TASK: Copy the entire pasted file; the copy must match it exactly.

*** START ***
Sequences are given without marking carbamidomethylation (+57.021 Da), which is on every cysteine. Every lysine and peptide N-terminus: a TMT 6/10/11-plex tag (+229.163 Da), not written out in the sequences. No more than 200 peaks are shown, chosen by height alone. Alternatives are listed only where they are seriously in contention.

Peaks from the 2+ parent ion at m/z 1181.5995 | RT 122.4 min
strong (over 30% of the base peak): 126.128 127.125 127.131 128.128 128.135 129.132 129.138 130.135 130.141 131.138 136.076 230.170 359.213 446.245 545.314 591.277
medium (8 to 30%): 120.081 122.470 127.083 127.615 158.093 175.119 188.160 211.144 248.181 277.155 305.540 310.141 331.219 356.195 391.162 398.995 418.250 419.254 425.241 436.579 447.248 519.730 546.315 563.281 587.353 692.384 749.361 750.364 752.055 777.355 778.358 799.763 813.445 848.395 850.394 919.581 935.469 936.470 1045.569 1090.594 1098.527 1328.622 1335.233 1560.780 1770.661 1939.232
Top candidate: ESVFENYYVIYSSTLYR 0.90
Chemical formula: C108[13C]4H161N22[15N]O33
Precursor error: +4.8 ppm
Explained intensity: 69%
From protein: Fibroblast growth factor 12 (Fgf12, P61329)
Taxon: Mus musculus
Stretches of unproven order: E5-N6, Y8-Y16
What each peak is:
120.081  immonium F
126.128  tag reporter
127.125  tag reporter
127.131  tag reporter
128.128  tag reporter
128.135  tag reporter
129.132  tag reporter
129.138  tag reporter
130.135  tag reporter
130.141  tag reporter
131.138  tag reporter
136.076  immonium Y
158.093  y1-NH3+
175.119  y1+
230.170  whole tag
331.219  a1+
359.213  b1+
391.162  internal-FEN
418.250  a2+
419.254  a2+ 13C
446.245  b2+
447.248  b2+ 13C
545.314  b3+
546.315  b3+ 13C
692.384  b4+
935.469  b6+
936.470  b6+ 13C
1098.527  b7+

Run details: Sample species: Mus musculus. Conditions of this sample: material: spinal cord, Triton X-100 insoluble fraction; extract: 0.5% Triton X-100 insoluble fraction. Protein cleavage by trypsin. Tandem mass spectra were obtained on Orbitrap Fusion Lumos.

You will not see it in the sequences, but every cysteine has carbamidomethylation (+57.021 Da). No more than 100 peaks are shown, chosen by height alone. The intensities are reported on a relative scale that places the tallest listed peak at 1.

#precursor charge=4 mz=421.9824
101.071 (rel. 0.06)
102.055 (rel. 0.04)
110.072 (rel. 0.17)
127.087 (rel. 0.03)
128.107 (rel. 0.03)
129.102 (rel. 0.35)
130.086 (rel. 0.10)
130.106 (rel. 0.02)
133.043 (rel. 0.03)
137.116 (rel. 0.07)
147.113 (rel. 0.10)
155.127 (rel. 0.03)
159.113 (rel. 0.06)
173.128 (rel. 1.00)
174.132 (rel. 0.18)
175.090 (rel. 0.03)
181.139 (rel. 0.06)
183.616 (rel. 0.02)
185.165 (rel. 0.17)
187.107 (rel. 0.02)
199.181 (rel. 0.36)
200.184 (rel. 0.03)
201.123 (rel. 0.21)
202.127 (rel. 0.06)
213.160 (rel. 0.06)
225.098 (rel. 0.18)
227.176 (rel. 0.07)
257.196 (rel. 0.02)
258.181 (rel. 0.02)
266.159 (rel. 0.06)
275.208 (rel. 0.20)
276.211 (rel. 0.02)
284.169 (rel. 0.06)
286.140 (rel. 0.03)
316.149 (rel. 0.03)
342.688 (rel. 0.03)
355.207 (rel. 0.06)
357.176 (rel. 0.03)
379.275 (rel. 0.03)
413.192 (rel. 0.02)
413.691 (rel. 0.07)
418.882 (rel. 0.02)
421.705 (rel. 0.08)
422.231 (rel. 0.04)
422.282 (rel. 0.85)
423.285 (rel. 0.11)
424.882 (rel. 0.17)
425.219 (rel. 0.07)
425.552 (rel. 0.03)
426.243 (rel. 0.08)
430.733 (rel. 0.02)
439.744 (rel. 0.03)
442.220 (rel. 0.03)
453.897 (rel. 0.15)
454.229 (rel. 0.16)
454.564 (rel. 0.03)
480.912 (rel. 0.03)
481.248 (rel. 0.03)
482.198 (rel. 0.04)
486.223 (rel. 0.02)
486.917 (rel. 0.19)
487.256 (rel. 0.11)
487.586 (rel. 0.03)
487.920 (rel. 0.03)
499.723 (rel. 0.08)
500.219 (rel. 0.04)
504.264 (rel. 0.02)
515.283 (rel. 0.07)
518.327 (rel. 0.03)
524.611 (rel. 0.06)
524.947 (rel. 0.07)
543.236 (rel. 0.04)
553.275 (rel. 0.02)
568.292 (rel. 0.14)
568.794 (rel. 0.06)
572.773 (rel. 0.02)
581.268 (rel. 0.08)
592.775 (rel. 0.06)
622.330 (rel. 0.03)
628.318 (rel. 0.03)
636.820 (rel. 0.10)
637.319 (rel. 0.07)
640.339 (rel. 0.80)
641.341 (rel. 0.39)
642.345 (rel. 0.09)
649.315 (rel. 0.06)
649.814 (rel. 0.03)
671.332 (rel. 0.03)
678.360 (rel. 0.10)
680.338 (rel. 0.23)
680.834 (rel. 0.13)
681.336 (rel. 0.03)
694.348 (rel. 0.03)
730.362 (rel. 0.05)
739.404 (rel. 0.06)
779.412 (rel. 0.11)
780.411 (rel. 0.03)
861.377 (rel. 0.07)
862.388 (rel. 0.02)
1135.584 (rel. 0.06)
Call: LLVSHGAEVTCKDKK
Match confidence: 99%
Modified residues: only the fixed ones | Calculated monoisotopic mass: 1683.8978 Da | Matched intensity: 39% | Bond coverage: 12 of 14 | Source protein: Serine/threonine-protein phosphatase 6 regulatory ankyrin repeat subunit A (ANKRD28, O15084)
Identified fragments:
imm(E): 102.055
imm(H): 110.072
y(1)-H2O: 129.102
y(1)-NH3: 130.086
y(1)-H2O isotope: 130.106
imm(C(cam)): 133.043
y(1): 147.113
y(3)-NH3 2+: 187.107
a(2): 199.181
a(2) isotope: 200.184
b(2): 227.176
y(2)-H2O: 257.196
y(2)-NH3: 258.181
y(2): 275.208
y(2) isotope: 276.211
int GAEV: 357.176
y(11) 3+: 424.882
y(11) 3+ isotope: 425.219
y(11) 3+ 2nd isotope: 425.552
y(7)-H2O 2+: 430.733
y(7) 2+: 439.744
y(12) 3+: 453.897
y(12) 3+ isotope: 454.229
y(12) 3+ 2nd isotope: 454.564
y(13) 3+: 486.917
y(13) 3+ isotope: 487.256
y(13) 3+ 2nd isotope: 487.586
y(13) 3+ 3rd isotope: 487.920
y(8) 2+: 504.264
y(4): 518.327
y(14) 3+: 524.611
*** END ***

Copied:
Sequences are given without marking carbamidomethylation (+57.021 Da), which is on every cysteine. Every lysine and peptide N-terminus: a TMT 6/10/11-plex tag (+229.163 Da), not written out in the sequences. No more than 200 peaks are shown, chosen by height alone. Alternatives are listed only where they are seriously in contention.

Peaks from the 2+ parent ion at m/z 1181.5995 | RT 122.4 min
strong (over 30% of the base peak): 126.128 127.125 127.131 128.128 128.135 129.132 129.138 130.135 130.141 131.138 136.076 230.170 359.213 446.245 545.314 591.277
medium (8 to 30%): 120.081 122.470 127.083 127.615 158.093 175.119 188.160 211.144 248.181 277.155 305.540 310.141 331.219 356.195 391.162 398.995 418.250 419.254 425.241 436.579 447.248 519.730 546.315 563.281 587.353 692.384 749.361 750.364 752.055 777.355 778.358 799.763 813.445 848.395 850.394 919.581 935.469 936.470 1045.569 1090.594 1098.527 1328.622 1335.233 1560.780 1770.661 1939.232
Top candidate: ESVFENYYVIYSSTLYR 0.90
Chemical formula: C108[13C]4H161N22[15N]O33
Precursor error: +4.8 ppm
Explained intensity: 69%
From protein: Fibroblast growth factor 12 (Fgf12, P61329)
Taxon: Mus musculus
Stretches of unproven order: E5-N6, Y8-Y16
What each peak is:
120.081  immonium F
126.128  tag reporter
127.125  tag reporter
127.131  tag reporter
128.128  tag reporter
128.135  tag reporter
129.132  tag reporter
129.138  tag reporter
130.135  tag reporter
130.141  tag reporter
131.138  tag reporter
136.076  immonium Y
158.093  y1-NH3+
175.119  y1+
230.170  whole tag
331.219  a1+
359.213  b1+
391.162  internal-FEN
418.250  a2+
419.254  a2+ 13C
446.245  b2+
447.248  b2+ 13C
545.314  b3+
546.315  b3+ 13C
692.384  b4+
935.469  b6+
936.470  b6+ 13C
1098.527  b7+

Run details: Sample species: Mus musculus. Conditions of this sample: material: spinal cord, Triton X-100 insoluble fraction; extract: 0.5% Triton X-100 insoluble fraction. Protein cleavage by trypsin. Tandem mass spectra were obtained on Orbitrap Fusion Lumos.

You will not see it in the sequences, but every cysteine has carbamidomethylation (+57.021 Da). No more than 100 peaks are shown, chosen by height alone. The intensities are reported on a relative scale that places the tallest listed peak at 1.

#precursor charge=4 mz=421.9824
101.071 (rel. 0.06)
102.055 (rel. 0.04)
110.072 (rel. 0.17)
127.087 (rel. 0.03)
128.107 (rel. 0.03)
129.102 (rel. 0.35)
130.086 (rel. 0.10)
130.106 (rel. 0.02)
133.043 (rel. 0.03)
137.116 (rel. 0.07)
147.113 (rel. 0.10)
155.127 (rel. 0.03)
159.113 (rel. 0.06)
173.128 (rel. 1.00)
174.132 (rel. 0.18)
175.090 (rel. 0.03)
181.139 (rel. 0.06)
183.616 (rel. 0.02)
185.165 (rel. 0.17)
187.107 (rel. 0.02)
199.181 (rel. 0.36)
200.184 (rel. 0.03)
201.123 (rel. 0.21)
202.127 (rel. 0.06)
213.160 (rel. 0.06)
225.098 (rel. 0.18)
227.176 (rel. 0.07)
257.196 (rel. 0.02)
258.181 (rel. 0.02)
266.159 (rel. 0.06)
275.208 (rel. 0.20)
276.211 (rel. 0.02)
284.169 (rel. 0.06)
286.140 (rel. 0.03)
316.149 (rel. 0.03)
342.688 (rel. 0.03)
355.207 (rel. 0.06)
357.176 (rel. 0.03)
379.275 (rel. 0.03)
413.192 (rel. 0.02)
413.691 (rel. 0.07)
418.882 (rel. 0.02)
421.705 (rel. 0.08)
422.231 (rel. 0.04)
422.282 (rel. 0.85)
423.285 (rel. 0.11)
424.882 (rel. 0.17)
425.219 (rel. 0.07)
425.552 (rel. 0.03)
426.243 (rel. 0.08)
430.733 (rel. 0.02)
439.744 (rel. 0.03)
442.220 (rel. 0.03)
453.897 (rel. 0.15)
454.229 (rel. 0.16)
454.564 (rel. 0.03)
480.912 (rel. 0.03)
481.248 (rel. 0.03)
482.198 (rel. 0.04)
486.223 (rel. 0.02)
486.917 (rel. 0.19)
487.256 (rel. 0.11)
487.586 (rel. 0.03)
487.920 (rel. 0.03)
499.723 (rel. 0.08)
500.219 (rel. 0.04)
504.264 (rel. 0.02)
515.283 (rel. 0.07)
518.327 (rel. 0.03)
524.611 (rel. 0.06)
524.947 (rel. 0.07)
543.236 (rel. 0.04)
553.275 (rel. 0.02)
568.292 (rel. 0.14)
568.794 (rel. 0.06)
572.773 (rel. 0.02)
581.268 (rel. 0.08)
592.775 (rel. 0.06)
622.330 (rel. 0.03)
628.318 (rel. 0.03)
636.820 (rel. 0.10)
637.319 (rel. 0.07)
640.339 (rel. 0.80)
641.341 (rel. 0.39)
642.345 (rel. 0.09)
649.315 (rel. 0.06)
649.814 (rel. 0.03)
671.332 (rel. 0.03)
678.360 (rel. 0.10)
680.338 (rel. 0.23)
680.834 (rel. 0.13)
681.336 (rel. 0.03)
694.348 (rel. 0.03)
730.362 (rel. 0.05)
739.404 (rel. 0.06)
779.412 (rel. 0.11)
780.411 (rel. 0.03)
861.377 (rel. 0.07)
862.388 (rel. 0.02)
1135.584 (rel. 0.06)
Call: LLVSHGAEVTCKDKK
Match confidence: 99%
Modified residues: only the fixed ones | Calculated monoisotopic mass: 1683.8978 Da | Matched intensity: 39% | Bond coverage: 12 of 14 | Source protein: Serine/threonine-protein phosphatase 6 regulatory ankyrin repeat subunit A (ANKRD28, O15084)
Identified fragments:
imm(E): 102.055
imm(H): 110.072
y(1)-H2O: 129.102
y(1)-NH3: 130.086
y(1)-H2O isotope: 130.106
imm(C(cam)): 133.043
y(1): 147.113
y(3)-NH3 2+: 187.107
a(2): 199.181
a(2) isotope: 200.184
b(2): 227.176
y(2)-H2O: 257.196
y(2)-NH3: 258.181
y(2): 275.208
y(2) isotope: 276.211
int GAEV: 357.176
y(11) 3+: 424.882
y(11) 3+ isotope: 425.219
y(11) 3+ 2nd isotope: 425.552
y(7)-H2O 2+: 430.733
y(7) 2+: 439.744
y(12) 3+: 453.897
y(12) 3+ isotope: 454.229
y(12) 3+ 2nd isotope: 454.564
y(13) 3+: 486.917
y(13) 3+ isotope: 487.256
y(13) 3+ 2nd isotope: 487.586
y(13) 3+ 3rd isotope: 487.920
y(8) 2+: 504.264
y(4): 518.327
y(14) 3+: 524.611